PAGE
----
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AURORA POLARIS (Aurora Borealis and A...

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Originally appearing in Volume V02, Page 927 of the 1911 Encyclopedia Britannica.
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AURORA POLARIS (Aurora Borealis and Australis, Polar Light, Northern Lights), a natural phenomenon which occurs in many forms, some of great beauty. r. Forms.—Various schemes of classification have been proposed, but none has met with universal acceptance; the following are at least the principal types. (1) Arcs. These most commonly resemble segments of circles, but are not in-frequently elliptical or irregular in outline. The ends of arcs frequently extend to the horizon, but often one or both ends stop short of this. Several arcs may be visible at the same time. Usually the under or concave edge of the arc is the more clearly defined, and adjacent to it the sky often seems darker than elsewhere. It is rather a disputed point whether this dark segment—through which starlight has been seen to pass—represents a real atmospheric condition or is merely a contrast effect. (2) Bands. These may be nearly straight and regular in outline, as if broken portions of arcs; frequently they are ribbon-like serpentine forms showing numerous sinuosities. (3) Rays. Frequently an arc or band is visibly composed of innumerable short rays separated by distinctly less luminous intervals. These rays are more or less perpendicular to the arc or band; sometimes they are very approximately parallel to one another, on other occasions they converge towards a point. Longer rays often show an independent existence. Not in-frequently rays extend from the upper edge of an arc towards the zenith. Combinations of rays sometimes resemble a luminous fan, or a series of fans, or part of a hollow luminous cylinder. Rays often alter suddenly in length, seeming to stretch down towards the horizon or mount towards the zenith. This accounts for the description of aurora as " Merry Dancers." (4) Curtains or Draperies. This form is rare except in Arctic regions, where it is sometimes fairly frequent. It is one of the most imposing forms. As a rule the higher portion is visibly made up of rays, the light tending to become more continuous towards the lower edge; the combination suggests a connected whole, like a curtain whose alternate portions are in light and shade. The curtain often shows several conspicuous folds, and the lower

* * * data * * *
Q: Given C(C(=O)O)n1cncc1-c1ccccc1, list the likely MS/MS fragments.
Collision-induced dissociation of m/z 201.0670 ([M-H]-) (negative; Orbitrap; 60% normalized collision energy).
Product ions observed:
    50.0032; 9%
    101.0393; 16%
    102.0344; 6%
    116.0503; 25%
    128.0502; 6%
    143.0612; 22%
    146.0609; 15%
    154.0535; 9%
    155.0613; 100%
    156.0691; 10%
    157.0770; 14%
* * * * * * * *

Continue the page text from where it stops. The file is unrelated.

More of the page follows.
End of Article: AURORA POLARIS (Aurora Borealis and Australis, Polar Light, Northern Lights)
AURORA (perhaps through a form ausosa from Sansk. u...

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